In 2005, the Federal Elections Commission audited DeLay's national political action committee, Americans for a Republican Majority (ARMPAC). The FEC found that ARMPAC had failed to report $322,306 in debts owed to vendors, and that it had incorrectly paid for some committee expenses using funds from an account designated for non-federal elections. The FEC also found that ARMPAC had misstated the balances of its receipts and ending cash-on-hand for 2001, and of its receipts, disbursements, and beginning and ending cash-on-hand for 2002. ARMPAC corrected the omission of the debts in amended reports, and is reviewing the portion of the audit dealing with incorrect payment for expenses.
DeLay asserted that Earle was "a rogue district attorney" engaged in "blatant political partisanship". Earle retired in December 2007 and was succeeded by Rosemary Lehmberg, whom he mentored.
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On September 13, 2005, a federal grand jury indicted ARMPAC's executive director Jim Ellis and TRMPAC's former executive director John Colyandro, who already faced charges of money laundering in the case, as well as 13 counts of unlawful acceptance of a corporate political contribution. The charges were brought before the grand jury by Earle. Joe Turner, who represented Colyandro, stated he did not want a jury trial in Austin, because "DeLay and Republicans are hated [there]".[ citation needed ] The indictment charged that DeLay, Colyandro and Ellis conspired to pass corporate contributions to candidates for the Texas legislature in violation of Texas campaign finance law. Several corporations (such as Diversified Collection Services and Sears Roebuck) allegedly made contributions to TRMPAC. The indictment charged that TRMPAC then sent a check for $190,000 to the Republican National Committee, made payable to "RNSEC" (the Republican National State Elections Committee), along with a list of state-level Republican candidates who should receive the money. According to the indictment, the Republican candidates in Texas did receive the money so designated.
A Travis County grand jury issued the indictment. The third grand jury's foreman, William Gibson, stated that there were "stacks and stacks" [of evidence] and that "[A]s far as we're concerned, they presented us enough evidence and witnesses that we felt we were on the right track. I would not have put my name on that grand-jury indictment unless I felt we had ample probable cause." [ citation needed ]Gibson, however, later reportedly told KLBJ Radio in an interview that his decision to indict DeLay was based on news stories that the Texas Association of Business mailings against candidate James Spencer, a personal friend of Gibson, were coordinated with TRMPAC.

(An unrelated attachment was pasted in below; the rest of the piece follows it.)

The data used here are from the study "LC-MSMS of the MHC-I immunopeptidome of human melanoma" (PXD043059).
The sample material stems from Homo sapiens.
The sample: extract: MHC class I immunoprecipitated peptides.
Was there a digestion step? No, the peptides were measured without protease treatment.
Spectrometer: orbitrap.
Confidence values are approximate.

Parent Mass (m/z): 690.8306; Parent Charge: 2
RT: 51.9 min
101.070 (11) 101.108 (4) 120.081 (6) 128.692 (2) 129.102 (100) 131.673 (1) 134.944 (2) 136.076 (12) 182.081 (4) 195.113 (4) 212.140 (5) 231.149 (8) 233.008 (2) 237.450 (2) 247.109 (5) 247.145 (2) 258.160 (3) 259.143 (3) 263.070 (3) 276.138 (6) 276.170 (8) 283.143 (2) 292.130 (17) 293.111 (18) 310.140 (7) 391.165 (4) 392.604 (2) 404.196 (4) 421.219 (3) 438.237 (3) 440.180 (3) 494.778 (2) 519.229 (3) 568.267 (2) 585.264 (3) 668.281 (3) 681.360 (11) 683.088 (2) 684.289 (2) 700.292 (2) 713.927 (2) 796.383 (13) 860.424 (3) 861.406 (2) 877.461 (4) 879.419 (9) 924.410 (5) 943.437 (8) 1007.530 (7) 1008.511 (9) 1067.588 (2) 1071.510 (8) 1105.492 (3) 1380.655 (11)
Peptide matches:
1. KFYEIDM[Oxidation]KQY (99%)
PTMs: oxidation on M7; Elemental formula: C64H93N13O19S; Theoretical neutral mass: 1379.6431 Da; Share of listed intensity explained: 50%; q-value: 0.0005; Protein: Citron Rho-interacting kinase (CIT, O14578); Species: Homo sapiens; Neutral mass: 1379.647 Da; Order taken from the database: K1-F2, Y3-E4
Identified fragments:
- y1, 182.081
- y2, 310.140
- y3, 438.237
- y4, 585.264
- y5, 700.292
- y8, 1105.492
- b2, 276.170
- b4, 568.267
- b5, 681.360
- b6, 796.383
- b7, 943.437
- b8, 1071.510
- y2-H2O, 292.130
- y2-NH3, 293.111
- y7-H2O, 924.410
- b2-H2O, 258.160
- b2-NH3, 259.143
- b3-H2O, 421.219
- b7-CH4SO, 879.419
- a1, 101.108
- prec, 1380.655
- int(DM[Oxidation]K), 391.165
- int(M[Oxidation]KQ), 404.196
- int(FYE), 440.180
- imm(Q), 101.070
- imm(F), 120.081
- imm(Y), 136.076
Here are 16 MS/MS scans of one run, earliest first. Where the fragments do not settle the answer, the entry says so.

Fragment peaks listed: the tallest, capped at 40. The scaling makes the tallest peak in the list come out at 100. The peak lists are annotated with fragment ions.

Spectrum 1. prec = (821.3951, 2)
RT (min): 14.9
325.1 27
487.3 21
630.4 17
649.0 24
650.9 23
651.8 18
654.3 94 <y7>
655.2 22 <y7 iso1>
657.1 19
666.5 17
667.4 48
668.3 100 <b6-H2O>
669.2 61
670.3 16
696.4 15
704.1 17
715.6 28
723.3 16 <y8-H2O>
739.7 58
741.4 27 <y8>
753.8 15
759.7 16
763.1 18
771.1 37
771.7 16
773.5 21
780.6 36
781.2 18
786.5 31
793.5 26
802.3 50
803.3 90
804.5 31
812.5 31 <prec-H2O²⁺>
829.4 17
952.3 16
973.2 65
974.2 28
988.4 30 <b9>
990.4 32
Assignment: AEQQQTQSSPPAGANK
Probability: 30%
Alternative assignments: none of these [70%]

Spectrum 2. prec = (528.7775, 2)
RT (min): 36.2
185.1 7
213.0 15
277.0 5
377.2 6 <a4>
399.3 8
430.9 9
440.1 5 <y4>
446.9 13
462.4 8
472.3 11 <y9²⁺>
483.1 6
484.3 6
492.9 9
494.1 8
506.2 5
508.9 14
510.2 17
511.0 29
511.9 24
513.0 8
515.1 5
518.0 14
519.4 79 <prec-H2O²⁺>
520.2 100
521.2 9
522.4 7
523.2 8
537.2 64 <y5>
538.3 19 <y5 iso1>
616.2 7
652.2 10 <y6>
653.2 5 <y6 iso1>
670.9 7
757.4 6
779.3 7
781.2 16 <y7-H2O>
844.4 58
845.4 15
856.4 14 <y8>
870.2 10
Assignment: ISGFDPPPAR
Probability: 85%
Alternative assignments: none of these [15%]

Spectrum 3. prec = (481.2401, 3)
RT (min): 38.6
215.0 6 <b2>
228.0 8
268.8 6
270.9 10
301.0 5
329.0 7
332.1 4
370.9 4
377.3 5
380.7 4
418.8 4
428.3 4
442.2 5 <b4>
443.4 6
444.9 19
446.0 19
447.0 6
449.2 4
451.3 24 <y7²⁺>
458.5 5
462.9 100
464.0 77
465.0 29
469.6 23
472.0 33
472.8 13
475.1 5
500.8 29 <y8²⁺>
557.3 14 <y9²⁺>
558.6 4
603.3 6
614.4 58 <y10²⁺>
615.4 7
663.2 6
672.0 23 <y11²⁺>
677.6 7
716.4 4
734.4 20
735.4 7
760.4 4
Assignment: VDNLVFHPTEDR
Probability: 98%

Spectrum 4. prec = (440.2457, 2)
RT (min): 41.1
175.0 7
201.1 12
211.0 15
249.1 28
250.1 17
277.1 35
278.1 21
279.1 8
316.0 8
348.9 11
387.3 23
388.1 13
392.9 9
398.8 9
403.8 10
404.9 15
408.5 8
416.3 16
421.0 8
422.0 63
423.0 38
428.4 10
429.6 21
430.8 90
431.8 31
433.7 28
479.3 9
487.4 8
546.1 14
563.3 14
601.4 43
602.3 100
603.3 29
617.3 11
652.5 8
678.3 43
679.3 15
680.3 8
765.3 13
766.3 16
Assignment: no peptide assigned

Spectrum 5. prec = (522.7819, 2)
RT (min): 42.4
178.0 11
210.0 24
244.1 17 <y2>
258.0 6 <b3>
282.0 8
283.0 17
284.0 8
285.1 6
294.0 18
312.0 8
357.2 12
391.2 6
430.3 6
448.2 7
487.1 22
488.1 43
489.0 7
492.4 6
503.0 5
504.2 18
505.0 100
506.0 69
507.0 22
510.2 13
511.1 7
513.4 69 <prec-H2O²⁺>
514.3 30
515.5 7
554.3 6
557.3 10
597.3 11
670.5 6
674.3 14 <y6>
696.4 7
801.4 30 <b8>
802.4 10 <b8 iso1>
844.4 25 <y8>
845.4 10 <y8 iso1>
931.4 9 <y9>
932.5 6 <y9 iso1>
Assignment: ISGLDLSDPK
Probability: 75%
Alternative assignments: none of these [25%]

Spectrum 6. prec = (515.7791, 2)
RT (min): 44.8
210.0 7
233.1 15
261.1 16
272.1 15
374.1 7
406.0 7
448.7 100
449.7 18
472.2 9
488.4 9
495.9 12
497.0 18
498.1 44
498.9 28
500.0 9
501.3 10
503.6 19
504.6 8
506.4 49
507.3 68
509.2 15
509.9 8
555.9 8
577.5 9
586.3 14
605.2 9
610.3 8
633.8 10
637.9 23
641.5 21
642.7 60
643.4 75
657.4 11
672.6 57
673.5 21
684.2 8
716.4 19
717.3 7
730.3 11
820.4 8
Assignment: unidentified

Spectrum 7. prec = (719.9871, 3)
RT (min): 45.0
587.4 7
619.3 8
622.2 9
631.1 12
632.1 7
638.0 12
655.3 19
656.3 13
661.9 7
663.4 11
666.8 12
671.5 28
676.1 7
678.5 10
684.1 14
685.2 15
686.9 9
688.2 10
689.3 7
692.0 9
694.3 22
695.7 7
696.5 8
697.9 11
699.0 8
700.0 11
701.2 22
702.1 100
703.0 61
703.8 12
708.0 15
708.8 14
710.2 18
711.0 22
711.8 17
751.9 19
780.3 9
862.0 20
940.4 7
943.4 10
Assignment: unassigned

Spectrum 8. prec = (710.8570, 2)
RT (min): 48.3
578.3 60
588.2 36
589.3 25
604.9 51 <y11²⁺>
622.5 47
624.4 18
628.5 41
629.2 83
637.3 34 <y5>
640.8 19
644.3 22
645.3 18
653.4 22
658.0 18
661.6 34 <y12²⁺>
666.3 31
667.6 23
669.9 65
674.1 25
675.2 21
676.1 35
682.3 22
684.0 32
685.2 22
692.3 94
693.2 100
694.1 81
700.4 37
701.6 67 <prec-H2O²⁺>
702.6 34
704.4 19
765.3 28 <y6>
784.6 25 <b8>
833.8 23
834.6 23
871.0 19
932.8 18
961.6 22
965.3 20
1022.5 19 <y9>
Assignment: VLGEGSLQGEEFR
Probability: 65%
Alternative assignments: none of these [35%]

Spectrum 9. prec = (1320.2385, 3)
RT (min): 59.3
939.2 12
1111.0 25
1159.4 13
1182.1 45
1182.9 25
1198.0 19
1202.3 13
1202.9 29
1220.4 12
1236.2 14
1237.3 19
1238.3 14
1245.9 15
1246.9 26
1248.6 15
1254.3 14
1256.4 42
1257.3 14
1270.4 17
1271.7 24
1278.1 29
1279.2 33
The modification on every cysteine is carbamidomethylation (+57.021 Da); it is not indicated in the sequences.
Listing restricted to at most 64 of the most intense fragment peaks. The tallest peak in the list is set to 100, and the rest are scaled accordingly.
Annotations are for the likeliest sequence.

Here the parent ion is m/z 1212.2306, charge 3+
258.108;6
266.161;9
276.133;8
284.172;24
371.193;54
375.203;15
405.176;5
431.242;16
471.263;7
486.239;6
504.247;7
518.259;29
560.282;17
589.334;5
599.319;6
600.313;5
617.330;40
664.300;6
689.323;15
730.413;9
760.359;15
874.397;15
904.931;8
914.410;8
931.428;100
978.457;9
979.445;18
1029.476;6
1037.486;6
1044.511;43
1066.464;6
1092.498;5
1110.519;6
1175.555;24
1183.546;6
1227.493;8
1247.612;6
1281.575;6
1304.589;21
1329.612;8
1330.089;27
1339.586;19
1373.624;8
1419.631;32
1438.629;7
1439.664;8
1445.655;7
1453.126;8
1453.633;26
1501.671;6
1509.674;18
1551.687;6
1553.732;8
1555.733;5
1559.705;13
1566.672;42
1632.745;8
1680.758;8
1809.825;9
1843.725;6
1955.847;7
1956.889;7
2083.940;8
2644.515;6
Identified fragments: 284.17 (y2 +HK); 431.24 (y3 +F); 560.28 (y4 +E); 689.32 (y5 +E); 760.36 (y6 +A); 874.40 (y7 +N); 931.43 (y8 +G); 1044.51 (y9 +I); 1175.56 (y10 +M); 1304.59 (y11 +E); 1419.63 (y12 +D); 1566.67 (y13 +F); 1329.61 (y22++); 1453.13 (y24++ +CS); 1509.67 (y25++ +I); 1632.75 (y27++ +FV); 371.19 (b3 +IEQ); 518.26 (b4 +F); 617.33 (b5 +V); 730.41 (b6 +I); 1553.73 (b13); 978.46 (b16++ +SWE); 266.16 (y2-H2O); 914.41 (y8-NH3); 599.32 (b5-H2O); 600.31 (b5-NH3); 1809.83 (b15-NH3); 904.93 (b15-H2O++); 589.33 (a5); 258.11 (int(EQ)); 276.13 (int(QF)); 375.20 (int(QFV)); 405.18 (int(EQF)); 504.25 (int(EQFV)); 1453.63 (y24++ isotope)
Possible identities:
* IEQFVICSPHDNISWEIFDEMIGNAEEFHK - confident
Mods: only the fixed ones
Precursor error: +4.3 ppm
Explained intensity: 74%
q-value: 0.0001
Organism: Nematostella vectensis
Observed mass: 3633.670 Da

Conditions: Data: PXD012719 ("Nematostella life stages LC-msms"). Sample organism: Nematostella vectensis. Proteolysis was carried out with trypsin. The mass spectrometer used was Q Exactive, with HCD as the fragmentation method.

Earle's investigation of DeLay was the subject of a documentary, The Big Buy: Tom DeLay's Stolen Congress .The filmmakers went to cover the 2003 Texas redistricting battle but eventually focused primarily on the grand jury investigation. Earle cooperated with the documentarians, but DeLay refused to meet with them.
DeLay blasted the charges as a "sham" and an act of "political retribution", perpetuated by his political opponents. He added, "I have done nothing wrong, I have violated no law, no regulation, no rule of the House."He retained former U.S. Representative Edwin Bethune of Arkansas, a Washington, D.C., lawyer and lobbyist, who had earlier represented Gingrich during his ethics cases. DeLay and his attorney, Dick DeGuerin, claimed Earle has a history of indicting political enemies. Due to Republican party rules regarding leadership and indictments, DeLay stepped down from his position as House Majority Leader. Serving his last day on June 9, 2006, he stepped down, "to pursue new opportunities to engage in the important cultural and political battles of our day from an arena outside of the U.S. House of Representatives."
White House spokesman Scott McClellan commented by saying that President Bush still viewed DeLay as "a good ally, a leader who we have worked closely with to get things done for the American people." On January 7, 2006, DeLay announced he would not seek to return to his position as Majority Leader. His lawyers asserted there were various legal insufficiencies regarding the indictments. On October 3, 2005, DeLay's lawyers filed a motion to get the indictment of conspiracy to violate election law thrown out as fraudulent, claiming it was a violation of the U.S. Constitution's ban on ex-post facto applications of law. DeLay's lawyers claimed that, in 2002, the crime of conspiracy did not apply to Texas election law, and maintained the corporate donations came from normal and legal business activity.[ citation needed ]
On November 24, 2010, DeLay was found guilty by a Travis County jury on both counts.The range of possible sentences was probation to between 5 and 99 years in prison and up to $20,000 in fines. On January 10, 2011, after a sentencing hearing, Judge Priest sentenced DeLay to three years in prison on the charge of conspiring to launder corporate money into political donations. On the charge of money laundering, DeLay was sentenced to five years in prison, which was probated for 10 years, meaning DeLay would have had to serve 10 years' probation. Dick DeGuerin, DeLay's defense attorney, appealed his conviction to the Texas Court of Criminal Appeals, which heard oral arguments on October 10, 2012.
On September 19, 2013, two Republican judges on a Texas appeals court overturned Delay's convictions, 2-1, ruling the evidence was legally insufficient to sustain his convictions. The Travis County District Attorney's office issued a statement that it would appeal the decision before the Texas Court of Criminal Appeals,which it did. The all-Republican Texas Court of Criminal Appeals agreed to review the case and ruled, 8-1, to affirm the lower courts' dismissal on October 1, 2014.